I have this review at the Liberty Fund Law and Liberty site of Professor John Lawrence Hill’s book, The Prophet of Modern Constitutional Liberalism: John Stuart Mill and the Supreme Court (2020). A bit from the end:
“What may be most puzzling in harm principle arguments is the assertion that they are not moral arguments. Hill repeats this claim in describing Mill’s view that the harm principle eschews “legal moralism.” True, Mill’s moralism is of a peculiar sort—one that steadfastly denies its moralism even as it imposes it. And this, too, is part of Mill’s legacy in American law. “Don’t impose your morality on me!” Such is the complaint, in the high and mighty places of American legal culture, of those most willing to do just that through the harm gambit.
Might it not be better simply to dispense with the harm principle? The advantages are plain. Rather than disguising what are contested moral assertions in the discursive cloak of harm—or its currently fashionable obverse, “health”—we could call deep moral disagreement by its rightful name. The losers would at least lose honestly, and what they lose could be recognized as a loss. They would not suffer the further indignity of explanations that their views are just a category mistake.
Yet regrettably, we seem destined to bear Mill’s burden. Harm-creep and harm-shrink in constitutional law track developments in other cultural arenas, where the concept of harm has enjoyed “semantic inflation” and deflation. And the efficacy of harm claims tends to correspond with who’s up and who’s down anyway. Those who wield cultural influence and can translate what they take to be grievances into legally cognizable harms will feel justified in dismissing the losers’ further losses simply as “not harms.”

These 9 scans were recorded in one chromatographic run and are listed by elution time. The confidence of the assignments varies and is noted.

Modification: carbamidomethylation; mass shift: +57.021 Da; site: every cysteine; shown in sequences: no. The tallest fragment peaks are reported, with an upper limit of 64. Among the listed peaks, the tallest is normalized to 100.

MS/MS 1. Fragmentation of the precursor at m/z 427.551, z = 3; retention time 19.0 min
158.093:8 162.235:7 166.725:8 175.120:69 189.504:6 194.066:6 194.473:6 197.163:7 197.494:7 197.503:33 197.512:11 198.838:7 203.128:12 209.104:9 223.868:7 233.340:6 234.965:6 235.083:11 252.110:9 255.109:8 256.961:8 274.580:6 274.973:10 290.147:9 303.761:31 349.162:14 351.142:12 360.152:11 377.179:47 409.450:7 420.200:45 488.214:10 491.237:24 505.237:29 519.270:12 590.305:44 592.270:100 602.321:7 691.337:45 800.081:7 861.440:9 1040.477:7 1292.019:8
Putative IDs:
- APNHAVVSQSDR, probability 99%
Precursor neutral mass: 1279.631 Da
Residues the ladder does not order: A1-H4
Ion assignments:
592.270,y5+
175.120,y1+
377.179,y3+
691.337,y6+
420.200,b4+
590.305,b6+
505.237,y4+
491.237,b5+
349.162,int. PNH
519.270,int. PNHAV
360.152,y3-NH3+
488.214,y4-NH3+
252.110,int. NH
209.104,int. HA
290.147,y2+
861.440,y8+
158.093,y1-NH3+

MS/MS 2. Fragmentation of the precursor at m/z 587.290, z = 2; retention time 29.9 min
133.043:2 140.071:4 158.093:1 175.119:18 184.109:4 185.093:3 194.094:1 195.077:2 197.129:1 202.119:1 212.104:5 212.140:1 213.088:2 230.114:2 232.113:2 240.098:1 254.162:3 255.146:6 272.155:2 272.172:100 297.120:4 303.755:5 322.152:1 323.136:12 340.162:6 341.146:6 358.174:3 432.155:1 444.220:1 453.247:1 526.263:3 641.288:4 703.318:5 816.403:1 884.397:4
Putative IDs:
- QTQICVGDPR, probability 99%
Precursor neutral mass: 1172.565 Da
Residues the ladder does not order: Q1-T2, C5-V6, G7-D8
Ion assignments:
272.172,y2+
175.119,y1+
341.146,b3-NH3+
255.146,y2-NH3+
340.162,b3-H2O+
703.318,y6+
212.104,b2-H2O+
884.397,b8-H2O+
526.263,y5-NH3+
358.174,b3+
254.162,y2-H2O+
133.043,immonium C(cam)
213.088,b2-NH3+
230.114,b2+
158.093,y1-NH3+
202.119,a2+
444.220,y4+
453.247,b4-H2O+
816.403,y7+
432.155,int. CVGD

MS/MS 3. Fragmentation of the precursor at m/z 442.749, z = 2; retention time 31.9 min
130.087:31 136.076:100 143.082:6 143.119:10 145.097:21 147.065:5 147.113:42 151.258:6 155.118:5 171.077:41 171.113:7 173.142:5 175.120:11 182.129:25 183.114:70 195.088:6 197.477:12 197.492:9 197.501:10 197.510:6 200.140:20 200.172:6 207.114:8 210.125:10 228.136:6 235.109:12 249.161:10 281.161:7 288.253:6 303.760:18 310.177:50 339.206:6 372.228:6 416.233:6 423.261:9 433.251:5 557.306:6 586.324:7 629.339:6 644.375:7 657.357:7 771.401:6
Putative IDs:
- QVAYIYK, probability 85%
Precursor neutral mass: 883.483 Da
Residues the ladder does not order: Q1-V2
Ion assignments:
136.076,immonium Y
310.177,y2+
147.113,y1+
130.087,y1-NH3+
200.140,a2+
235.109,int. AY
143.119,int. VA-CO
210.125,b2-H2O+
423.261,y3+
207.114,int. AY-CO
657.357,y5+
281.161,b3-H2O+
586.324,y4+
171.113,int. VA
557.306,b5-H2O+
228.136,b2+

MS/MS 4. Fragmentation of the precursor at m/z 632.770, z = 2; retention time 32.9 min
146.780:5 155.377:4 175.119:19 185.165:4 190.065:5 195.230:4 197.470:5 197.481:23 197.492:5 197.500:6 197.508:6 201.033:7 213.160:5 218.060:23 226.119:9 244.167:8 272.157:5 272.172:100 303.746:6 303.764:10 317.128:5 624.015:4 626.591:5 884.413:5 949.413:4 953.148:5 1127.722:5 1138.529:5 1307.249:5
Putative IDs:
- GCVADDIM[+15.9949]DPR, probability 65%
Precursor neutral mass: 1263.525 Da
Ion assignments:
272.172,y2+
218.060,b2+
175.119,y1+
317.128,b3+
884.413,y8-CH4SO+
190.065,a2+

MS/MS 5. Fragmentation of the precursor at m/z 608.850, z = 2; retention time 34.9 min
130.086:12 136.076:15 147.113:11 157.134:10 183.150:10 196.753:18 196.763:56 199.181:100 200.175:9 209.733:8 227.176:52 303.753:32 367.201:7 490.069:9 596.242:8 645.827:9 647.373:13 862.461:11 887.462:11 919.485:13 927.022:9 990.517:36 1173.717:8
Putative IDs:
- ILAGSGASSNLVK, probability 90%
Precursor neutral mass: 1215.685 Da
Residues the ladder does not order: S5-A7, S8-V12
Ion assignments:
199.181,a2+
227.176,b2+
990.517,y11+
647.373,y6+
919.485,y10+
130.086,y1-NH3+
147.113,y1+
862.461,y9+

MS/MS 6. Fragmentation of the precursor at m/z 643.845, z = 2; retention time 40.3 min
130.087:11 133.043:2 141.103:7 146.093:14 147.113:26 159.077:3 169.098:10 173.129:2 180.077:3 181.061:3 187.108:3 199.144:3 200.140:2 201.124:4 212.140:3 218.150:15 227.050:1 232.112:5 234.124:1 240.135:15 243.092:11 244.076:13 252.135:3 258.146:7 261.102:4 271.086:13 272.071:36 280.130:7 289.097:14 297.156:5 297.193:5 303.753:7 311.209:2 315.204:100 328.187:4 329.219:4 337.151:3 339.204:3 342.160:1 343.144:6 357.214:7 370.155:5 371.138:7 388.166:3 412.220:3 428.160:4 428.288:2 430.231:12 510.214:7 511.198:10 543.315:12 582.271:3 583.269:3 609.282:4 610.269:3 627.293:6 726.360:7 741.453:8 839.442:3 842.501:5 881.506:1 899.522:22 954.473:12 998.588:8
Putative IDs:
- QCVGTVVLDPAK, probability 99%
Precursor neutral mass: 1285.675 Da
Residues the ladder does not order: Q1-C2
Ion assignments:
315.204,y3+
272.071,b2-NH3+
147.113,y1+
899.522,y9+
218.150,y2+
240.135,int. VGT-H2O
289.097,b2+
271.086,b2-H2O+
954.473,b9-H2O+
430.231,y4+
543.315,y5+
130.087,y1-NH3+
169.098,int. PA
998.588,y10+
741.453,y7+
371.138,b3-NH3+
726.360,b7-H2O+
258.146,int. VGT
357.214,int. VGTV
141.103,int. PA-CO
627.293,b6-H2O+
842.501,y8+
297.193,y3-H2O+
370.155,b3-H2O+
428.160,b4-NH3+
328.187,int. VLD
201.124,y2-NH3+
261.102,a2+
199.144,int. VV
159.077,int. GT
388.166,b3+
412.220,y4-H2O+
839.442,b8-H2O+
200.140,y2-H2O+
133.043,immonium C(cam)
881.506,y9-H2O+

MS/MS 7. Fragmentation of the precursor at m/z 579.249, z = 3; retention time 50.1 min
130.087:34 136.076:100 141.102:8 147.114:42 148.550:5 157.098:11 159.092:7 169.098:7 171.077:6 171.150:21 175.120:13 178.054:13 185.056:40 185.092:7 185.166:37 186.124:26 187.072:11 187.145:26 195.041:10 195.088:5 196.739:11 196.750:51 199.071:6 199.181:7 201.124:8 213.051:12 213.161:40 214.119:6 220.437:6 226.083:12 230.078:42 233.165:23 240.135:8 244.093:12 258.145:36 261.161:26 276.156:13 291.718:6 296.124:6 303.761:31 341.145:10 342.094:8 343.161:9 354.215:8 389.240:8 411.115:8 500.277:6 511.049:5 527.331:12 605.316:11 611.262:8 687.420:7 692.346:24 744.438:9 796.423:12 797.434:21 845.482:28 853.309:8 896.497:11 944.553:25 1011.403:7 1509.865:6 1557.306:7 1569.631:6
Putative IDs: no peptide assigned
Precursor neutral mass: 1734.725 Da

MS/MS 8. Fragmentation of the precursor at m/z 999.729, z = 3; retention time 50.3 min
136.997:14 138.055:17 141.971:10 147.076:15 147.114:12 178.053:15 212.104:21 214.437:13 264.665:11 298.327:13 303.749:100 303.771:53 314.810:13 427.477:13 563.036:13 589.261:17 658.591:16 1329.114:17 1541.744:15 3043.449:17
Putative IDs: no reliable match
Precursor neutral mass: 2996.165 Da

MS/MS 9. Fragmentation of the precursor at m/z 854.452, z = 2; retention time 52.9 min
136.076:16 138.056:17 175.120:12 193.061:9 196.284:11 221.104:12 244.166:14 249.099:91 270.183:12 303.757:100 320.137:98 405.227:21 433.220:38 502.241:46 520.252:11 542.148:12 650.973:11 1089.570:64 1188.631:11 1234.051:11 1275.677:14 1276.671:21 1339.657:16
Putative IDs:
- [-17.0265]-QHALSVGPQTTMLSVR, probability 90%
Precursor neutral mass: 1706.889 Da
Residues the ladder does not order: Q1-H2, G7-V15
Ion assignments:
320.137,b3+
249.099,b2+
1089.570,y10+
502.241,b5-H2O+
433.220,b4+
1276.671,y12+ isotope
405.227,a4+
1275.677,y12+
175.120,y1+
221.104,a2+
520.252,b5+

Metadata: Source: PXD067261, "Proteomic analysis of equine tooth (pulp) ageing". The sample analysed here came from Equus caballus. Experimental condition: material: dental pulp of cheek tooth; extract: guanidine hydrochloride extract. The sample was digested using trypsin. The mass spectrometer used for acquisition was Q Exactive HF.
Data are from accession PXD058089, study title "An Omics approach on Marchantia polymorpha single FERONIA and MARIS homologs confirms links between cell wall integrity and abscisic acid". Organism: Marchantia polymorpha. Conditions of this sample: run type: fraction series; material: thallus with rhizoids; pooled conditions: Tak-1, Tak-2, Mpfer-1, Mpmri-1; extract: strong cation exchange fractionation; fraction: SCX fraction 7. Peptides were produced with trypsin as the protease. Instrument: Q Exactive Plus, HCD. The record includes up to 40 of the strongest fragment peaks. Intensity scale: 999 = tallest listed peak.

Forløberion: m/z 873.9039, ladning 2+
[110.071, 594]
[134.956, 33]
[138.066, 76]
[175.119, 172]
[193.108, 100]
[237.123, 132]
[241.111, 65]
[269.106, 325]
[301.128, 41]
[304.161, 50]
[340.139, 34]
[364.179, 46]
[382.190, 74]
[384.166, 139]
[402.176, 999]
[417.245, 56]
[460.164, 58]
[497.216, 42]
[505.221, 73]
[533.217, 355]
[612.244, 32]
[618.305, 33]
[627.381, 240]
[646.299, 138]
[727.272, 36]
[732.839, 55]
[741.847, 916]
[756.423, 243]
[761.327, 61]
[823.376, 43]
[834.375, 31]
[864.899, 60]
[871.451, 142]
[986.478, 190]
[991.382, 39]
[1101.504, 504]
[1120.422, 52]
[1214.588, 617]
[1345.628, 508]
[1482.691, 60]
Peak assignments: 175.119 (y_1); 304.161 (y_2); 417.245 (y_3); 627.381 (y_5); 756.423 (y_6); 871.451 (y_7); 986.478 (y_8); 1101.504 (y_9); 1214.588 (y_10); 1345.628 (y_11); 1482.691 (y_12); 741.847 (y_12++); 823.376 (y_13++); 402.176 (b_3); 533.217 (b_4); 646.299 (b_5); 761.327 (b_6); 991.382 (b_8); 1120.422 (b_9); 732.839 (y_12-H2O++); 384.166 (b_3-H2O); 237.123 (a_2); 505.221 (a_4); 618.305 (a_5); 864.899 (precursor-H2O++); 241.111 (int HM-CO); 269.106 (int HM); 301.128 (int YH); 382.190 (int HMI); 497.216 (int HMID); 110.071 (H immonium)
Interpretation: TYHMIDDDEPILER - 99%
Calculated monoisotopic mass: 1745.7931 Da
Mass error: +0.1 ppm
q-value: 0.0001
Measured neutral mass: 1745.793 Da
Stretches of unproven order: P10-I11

A balancing of losses and gains is not enough for the victors, because only a moralized victory that treats them as fully virtuous (or “privileged” but absolved after some modest public abasement) and deserving of their wins will do. Hurts to the wrong sort of people become not matters of regret, but moral imperatives. Those hurts are “non-harm.” All the while, collateral wounds of various sorts accrue and are rendered invisible. It would not be fair to blame Mill for all of this, in legal discourse or elsewhere. Perhaps moral argument in law inevitably has something of this quality—that when the strong do what they can, it is the moral fault of the weak that they suffer as they must.”